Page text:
I in God, and God in me: it’s all unimaginable, I know, from the point of view of a self embodied in mortal flesh in a world of space, time and change. Poets have sung about this mystery as they passed through mortal flesh, Lao-Tse, Parmenides, John of the Cross, all in metaphor. One of the most beautiful poems comes from the Upanishads:

Om.
Pūrnamadah, pūrnamidam,
Pūrnāt pūrnam udacyate;
Pūrnasya pūrnam ādāya,
Pūrnam evāvaśişyate.
Om. Śāntih, śāntih, śāntih.

Om. That is full; This is full.
From Fulness arises Fulness.
When Fulness is taken from Fulness,
Indeed Fulness remains.
Om. Peace; peace; peace.

A poem more familiar to readers of the Bible begins, “The Lord is my shepherd: I shall not want.” If I were filled with all the fulness of God, how could I want? It dwarfs my worry that I won’t be able to pay all my bills this month, or finish that difficult job on my desk, or live to retire with my debts paid off. God will wipe away all tears from my eyes, your eyes, and in the end all creatures’ eyes, even those that may have exiled themselves to some outer darkness where there’s wailing and gnashing of teeth.

Persuaded that this Fulness cometh not with observation, I wait to be surprised by it. As it’s nothing I can earn by my own merit or ready myself for by special exercises, I can only go on with my everyday life, but enormous gratefulness wells up in me when I think that God’s generosity is such that you and I, who feel ourselves to be deserving of so little, are to be given All That Is.

I know I am as He created me

November 11, 2010

I am as God created me.
           — A Course in Miracles,
Workbook Lessons 94, 110 

I know I am as He created me,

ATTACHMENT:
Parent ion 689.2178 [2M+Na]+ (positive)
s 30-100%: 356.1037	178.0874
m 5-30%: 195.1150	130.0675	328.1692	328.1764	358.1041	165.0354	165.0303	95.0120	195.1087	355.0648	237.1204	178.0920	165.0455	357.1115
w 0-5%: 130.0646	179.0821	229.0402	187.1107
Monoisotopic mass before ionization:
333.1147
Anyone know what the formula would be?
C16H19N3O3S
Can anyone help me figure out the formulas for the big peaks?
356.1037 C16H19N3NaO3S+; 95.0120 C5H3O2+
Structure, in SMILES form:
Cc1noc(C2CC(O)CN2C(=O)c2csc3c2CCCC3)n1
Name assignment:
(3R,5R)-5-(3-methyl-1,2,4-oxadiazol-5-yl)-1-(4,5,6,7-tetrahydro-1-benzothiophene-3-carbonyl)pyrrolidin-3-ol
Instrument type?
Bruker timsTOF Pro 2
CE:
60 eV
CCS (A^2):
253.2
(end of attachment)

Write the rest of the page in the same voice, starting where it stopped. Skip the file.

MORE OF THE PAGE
Simple and innocent, even as at the start.
The one who knows is not the one you see

Caught in this dream and struggling to break free.
Though hunger and anger be seen to mar His art,
I know I am as He created me,

And separation’s but some fantasy.
So long as we seem creatures set apart,
The one who knows is not the one you see,

For You, He and I must one forever be:
You see the eyes and skin; but He, the heart.
I know I am as He created me;
The one who knows is not the one you see.

A message of hope: the white stone, with a new name written

November 8, 2010

I bring a message of hope for us failures. It comes from the second chapter of the Book of Revelation [2:17]: Hear what the Spirit saith unto the churches; to him that overcometh will I give… a white stone, and in the stone a new name written, which no man knoweth saving he [or she] that receiveth it. This white stone is a token of acquittal. In ancient courts you’d vote to acquit the defendant by casting a white stone into a pot, or vote to condemn by casting a black stone into another pot. So to get a white stone from God means that God finds us innocent.

It came to me this morning that God’s gift to us of a new name means that the old name has been replaced. We all have portfolios of accomplishments we’re proud of, but we also drag around this shameful baggage of things we wish we hadn’t done – the hearts I’ve broken, the things I grabbed for myself with the result that someone else had to do without them, the hurtful things I said that can now never be unsaid. But both this portfolio of accomplishments and this criminal record of sleazy acts accrue to us under our old name. So after God has given us the new name, all these things belong to nobody. They’ve become history, and history has now been completely erased; there is only now.

And with this new name comes a restoration of our original nature, as God created us: which is to say, in God’s own likeness. And as John wrote, possibly the same John as wrote the Book of Revelation, God is love [1 John 4:8, 4:16]. So what can this new name mean, except that we return to our original nature and purpose, which is to be channels of divine love? To which I say Hallelujah, and Amen.

Vocal ministry given at Fifteenth Street Meeting, 11/7/2010